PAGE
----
Theresa Weir, better known as prolific suspense writer Anne Frasier, admits she received a lukewarm reception when she approached her publishing contacts about her latest book idea. “They wanted thrillers, Anne Frasier books,” she explains in the acknowledgements. Instead, Weir offers readers a heartfelt story about her own life. In fact, though the book is categorized as a memoir, the recognizably gothic feel of the descriptions and the suspense-filled plot, as well as the extensive disclaimer in the opening pages, make it clear this finely wrought story portrays a particular, and partly fictionalized, perspective.
Spanning Weir’s early 20s through her late 30s, The Orchard relates the story of her unlikely and impulsive marriage to lifelong apple farmer Adrian Curtis. From the beginning, the marriage was incomprehensible to those closest to the couple. Tall, blond and handsome, Adrian came from one of the best farms in their rural Midwestern community, though it was also rumored to be cursed. Diminutive, dark and Audrey Hepburn-ish, Weir’s bohemian demeanor belied a dark personal history. Despite the odds stacked against them, the two fell deeply in love as the years passed. And here readers get to what is perhaps the real conflict in this memoir: Weir versus the farm.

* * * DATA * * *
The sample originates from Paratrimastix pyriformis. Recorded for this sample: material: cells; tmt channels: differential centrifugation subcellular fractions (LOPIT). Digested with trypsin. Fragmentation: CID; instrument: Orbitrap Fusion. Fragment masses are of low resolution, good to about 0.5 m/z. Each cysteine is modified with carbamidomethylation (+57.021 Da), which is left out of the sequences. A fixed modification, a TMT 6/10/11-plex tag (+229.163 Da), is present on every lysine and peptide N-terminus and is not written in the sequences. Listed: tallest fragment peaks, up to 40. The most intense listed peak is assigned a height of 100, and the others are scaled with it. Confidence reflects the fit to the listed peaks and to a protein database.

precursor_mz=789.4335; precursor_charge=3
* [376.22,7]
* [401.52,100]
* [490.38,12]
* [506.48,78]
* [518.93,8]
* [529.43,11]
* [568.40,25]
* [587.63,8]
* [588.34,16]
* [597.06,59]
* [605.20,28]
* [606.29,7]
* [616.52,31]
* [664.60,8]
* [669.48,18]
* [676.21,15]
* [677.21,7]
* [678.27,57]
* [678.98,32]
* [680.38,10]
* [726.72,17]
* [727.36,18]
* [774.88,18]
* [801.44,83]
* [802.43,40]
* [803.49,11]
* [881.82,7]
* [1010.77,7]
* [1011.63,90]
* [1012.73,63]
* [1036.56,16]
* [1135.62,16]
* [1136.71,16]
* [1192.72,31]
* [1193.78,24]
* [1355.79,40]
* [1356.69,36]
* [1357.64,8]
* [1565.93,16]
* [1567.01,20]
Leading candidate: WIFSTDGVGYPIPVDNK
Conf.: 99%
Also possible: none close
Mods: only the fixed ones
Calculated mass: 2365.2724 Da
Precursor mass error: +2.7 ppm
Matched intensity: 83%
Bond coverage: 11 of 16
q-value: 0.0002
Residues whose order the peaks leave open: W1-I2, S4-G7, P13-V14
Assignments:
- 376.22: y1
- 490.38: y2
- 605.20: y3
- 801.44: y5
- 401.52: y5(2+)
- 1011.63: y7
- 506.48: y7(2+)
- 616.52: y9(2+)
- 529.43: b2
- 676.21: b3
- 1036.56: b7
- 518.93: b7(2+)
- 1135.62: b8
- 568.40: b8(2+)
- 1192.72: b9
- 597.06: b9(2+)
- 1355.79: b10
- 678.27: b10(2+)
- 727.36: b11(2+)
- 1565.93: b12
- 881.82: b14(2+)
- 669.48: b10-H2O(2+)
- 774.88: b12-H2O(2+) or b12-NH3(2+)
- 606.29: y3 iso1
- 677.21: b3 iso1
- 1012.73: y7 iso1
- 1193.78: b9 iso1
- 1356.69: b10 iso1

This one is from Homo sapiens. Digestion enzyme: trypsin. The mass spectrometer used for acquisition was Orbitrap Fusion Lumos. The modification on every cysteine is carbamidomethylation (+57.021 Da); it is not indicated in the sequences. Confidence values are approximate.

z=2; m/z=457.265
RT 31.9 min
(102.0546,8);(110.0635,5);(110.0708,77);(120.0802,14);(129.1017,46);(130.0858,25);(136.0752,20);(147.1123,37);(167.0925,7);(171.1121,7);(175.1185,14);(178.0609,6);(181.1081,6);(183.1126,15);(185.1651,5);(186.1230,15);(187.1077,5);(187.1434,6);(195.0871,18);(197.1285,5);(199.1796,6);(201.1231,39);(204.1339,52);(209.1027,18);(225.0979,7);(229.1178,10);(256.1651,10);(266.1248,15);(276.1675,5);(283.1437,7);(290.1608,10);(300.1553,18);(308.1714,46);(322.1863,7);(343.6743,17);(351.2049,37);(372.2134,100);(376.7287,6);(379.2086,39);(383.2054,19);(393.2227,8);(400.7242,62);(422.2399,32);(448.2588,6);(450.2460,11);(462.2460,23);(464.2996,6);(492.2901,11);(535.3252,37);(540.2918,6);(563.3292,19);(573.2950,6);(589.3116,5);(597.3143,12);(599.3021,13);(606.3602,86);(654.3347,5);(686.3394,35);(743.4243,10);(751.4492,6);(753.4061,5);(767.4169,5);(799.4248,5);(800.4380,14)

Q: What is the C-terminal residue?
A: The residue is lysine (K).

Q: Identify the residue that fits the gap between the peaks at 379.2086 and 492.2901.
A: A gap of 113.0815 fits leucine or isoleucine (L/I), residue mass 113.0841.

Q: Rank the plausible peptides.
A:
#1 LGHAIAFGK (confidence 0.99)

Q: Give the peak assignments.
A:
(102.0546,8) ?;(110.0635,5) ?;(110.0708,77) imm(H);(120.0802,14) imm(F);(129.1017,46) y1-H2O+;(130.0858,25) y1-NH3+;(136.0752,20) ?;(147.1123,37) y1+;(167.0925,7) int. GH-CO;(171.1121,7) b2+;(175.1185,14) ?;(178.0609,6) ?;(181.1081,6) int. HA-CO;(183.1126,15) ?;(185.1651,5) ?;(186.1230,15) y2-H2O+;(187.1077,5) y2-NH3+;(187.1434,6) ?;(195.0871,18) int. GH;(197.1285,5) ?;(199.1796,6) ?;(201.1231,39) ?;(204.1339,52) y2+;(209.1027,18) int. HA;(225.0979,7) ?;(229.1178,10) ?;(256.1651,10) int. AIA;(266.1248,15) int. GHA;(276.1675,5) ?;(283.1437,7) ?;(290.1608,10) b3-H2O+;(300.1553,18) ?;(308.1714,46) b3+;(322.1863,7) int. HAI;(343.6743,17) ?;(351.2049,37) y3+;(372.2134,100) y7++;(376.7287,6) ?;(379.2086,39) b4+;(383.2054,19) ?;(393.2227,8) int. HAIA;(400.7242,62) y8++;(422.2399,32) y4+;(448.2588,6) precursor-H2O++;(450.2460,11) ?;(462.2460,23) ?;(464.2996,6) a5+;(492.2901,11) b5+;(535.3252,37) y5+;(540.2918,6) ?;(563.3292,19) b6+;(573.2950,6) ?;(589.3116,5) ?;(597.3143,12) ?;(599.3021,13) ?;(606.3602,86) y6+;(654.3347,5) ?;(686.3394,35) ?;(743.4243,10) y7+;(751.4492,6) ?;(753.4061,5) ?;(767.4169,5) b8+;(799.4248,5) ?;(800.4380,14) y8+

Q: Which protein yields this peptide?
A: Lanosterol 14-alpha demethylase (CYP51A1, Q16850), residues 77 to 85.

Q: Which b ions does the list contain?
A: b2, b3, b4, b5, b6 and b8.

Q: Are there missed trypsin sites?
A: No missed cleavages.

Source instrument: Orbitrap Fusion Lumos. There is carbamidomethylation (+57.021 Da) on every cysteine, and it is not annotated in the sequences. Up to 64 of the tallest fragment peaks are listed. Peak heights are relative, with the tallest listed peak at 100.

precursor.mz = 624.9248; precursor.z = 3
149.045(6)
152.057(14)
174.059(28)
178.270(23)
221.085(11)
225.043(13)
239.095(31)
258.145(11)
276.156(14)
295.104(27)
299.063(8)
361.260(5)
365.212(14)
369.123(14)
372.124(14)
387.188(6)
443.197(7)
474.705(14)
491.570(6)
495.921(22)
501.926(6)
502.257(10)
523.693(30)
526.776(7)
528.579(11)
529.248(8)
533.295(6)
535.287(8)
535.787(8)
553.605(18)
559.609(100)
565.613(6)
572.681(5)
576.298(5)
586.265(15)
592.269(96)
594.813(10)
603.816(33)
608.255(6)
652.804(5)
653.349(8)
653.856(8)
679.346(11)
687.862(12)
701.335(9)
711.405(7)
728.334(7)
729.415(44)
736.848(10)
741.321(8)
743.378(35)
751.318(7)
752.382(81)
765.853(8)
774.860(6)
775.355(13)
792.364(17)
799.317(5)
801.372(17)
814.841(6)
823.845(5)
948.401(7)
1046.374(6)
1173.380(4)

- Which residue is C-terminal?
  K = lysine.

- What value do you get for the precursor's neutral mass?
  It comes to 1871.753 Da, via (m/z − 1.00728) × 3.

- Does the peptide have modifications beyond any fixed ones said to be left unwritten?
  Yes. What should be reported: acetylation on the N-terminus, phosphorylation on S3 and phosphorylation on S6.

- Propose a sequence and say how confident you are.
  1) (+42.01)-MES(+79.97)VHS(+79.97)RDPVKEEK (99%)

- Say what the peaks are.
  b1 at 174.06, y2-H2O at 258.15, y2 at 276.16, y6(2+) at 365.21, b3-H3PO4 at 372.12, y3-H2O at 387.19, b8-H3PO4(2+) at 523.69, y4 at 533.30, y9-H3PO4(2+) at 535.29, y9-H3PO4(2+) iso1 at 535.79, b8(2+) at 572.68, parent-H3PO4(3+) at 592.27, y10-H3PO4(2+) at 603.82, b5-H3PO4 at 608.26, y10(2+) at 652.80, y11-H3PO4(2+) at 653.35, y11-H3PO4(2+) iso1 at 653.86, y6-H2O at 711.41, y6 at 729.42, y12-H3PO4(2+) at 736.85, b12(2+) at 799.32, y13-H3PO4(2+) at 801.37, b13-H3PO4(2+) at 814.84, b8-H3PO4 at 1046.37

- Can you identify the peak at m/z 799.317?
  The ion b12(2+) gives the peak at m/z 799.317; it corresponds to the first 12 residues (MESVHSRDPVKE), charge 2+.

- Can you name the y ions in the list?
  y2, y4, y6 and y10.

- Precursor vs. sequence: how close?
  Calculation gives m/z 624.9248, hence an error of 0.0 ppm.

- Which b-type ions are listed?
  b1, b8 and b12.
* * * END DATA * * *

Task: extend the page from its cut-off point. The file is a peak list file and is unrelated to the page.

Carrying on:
The farm comes to represent a series of compelling contradictions. The landscape looks beautiful and bucolic—the very picture of American nostalgia. But in reality many locals get cancer (including Weir’s uncle and father-in-law), probably as a result of the rampant use of illegal pesticides. The smell of the pesticides perfumes the air, but no one talks about it. The apples are impossibly, eerily perfect. The people here, too, seem to be inclusive and wholesome. But actually, Weir discovers, they are clannish and distant. Weir is forever looking in the windows, never quite part of Adrian’s family, even after 18 years of marriage.
In such unforgiving soil, Weir’s growth over the years is remarkable. She raises two children, nurtures her marriage and comes into her own as a writer. Her journey, at times lonely and sad, is ultimately triumphant. Readers will be glad Weir found a home for this brave book that examines a community complicit in their own undoing, unwilling to accept that a bright, red apple may have a rotted core.